The TIA (as seen by the programmer)

3.0 Synchronization

3.1 Horizontal Timing

When the electron beam scans across the TV screen and reaches the right edge, it must be turned off and moved back to the left edge of the screen to begin the next scan line. The TIA takes care of this automatically, independent of the microprocessor. A 3.58 MHz oscillator generates clock pulses called color clocks which go into a pulse counter in the TIA. This counter allows 160 color clocks for the beam to reach the right edge, then generates a horizontal sync signal (HSYNC) to return the beam to the left edge. It also generates the signal to turn the beam off (horizontal blanking) during its return time of 68 color clocks. Total round trip for the electron beam is 160 + 68 = 228 color clocks. Again, all the horizontal timing is taken care of by the TIA without assistance from the microprocessor.

3.2 Microprocessor Synchronization

The microprocessors clock is the 3.58 MHz oscillator divided by 3, so one machine cycle is 3 color clocks. Therefore, one complete scan line of 228 color clocks allows only 76 machine cycles (228/3 = 76) per scan line. The microprocessor must be synchronized with the TIA on a line-by-line basis, but program loops and branches take unpredictable lengths of time. To solve this software sync. problem, the programmer can use the WSYNC (Wait for SYNC) strobe register. Simply writing to the WSYNC causes the microprocessor to halt until the electron beam reaches the right edge of the screen, then the microprocessor resumes operation at the beginning of the 68 color clocks for horizontal blanking. Since the TIA latches all instructions until altered by another write operation, it could be updated every 2 or 3 lines. The advantage is the programmer gains more time to execute software, but at a price paid with lower vertical resolution in the graphics.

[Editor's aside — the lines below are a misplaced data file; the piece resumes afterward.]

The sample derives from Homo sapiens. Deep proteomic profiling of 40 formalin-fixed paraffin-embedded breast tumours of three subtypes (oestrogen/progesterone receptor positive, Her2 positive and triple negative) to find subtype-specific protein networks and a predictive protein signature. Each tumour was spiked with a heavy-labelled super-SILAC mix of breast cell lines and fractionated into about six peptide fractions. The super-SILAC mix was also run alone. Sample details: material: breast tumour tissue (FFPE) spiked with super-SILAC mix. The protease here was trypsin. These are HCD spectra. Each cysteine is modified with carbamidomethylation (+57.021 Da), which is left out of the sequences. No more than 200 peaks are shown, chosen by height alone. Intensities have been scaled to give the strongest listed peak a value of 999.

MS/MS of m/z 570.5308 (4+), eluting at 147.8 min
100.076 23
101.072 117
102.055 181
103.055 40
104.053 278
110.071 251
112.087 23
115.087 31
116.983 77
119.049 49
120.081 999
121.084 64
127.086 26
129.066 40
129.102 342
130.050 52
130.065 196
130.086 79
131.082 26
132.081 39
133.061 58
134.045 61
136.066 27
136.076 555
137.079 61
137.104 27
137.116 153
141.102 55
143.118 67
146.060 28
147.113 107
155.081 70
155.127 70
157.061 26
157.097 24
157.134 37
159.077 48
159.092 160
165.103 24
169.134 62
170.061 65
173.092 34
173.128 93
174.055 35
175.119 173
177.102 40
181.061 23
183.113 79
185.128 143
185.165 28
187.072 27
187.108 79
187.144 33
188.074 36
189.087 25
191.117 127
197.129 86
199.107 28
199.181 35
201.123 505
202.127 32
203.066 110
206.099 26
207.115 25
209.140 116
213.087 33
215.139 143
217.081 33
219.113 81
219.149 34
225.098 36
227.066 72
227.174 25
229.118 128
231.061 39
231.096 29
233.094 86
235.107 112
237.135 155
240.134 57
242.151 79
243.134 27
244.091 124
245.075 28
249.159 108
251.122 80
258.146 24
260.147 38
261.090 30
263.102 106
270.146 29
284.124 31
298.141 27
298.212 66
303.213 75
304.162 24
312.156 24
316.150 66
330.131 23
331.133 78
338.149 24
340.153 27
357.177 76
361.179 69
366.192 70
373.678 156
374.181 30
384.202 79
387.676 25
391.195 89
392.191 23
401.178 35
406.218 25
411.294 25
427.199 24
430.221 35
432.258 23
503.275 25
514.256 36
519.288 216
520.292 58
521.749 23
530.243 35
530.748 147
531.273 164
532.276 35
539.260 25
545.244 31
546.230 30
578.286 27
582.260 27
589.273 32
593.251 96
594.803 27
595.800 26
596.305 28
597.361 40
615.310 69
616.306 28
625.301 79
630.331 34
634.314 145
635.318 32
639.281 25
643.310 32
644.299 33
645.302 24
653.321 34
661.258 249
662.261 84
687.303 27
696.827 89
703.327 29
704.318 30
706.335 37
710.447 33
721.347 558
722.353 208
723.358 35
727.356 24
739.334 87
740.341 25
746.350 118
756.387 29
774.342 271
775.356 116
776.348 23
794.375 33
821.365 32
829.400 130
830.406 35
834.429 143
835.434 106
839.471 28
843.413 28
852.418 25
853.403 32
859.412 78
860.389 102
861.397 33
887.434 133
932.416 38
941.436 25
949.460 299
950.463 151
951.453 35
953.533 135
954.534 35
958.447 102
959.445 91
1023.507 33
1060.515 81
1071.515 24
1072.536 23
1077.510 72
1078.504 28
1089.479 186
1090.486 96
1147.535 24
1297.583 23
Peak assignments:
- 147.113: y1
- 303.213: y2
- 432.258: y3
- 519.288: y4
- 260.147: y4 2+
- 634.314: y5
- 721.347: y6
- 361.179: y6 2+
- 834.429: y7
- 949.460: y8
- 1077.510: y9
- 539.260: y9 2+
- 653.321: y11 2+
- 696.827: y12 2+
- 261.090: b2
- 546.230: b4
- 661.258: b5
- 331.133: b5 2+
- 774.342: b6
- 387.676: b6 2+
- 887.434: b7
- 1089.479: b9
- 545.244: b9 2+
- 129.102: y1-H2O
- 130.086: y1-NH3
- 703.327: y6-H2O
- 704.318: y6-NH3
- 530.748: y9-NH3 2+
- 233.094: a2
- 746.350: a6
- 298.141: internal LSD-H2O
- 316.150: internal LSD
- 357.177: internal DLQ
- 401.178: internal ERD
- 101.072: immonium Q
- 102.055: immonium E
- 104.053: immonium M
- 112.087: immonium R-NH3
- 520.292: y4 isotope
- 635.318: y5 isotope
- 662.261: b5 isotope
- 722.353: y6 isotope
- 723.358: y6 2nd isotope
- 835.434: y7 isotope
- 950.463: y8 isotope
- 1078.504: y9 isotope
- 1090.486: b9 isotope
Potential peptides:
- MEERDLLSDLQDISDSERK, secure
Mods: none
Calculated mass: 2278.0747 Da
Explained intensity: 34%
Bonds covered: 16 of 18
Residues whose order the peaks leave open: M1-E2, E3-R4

NOTE: WSYNC and all the following addresses bit structures are itemized in the TIA hardware manual. The purpose of this document is to make them understandable.

3.3 Vertical timing

When the electron beam has scanned 262 lines, the TV set must be signaled to blank the beam and position it at the top of the screen to start a new frame. This signal is called vertical sync, and the TIA must transmit this signal for at least 3 scan lines. This is accomplished by writing a 1 in D1 of VSYNC to turn it on, count at least 2 scan lines, then write a 0 to D1 of VSYNC to turn it off.

To physically turn the beam off during its repositioning time, the TV set needs 37 scan lines of vertical blanks signal from the TIA. This is accomplished by writing a 1 in D1 of VBLANK to turn it on, count 37 lines, then write a 0 to D1 of VBLANK to turn it off. The microprocessor is of course free to execute other software during the vertical timing commands, VSYNC and VBLANK.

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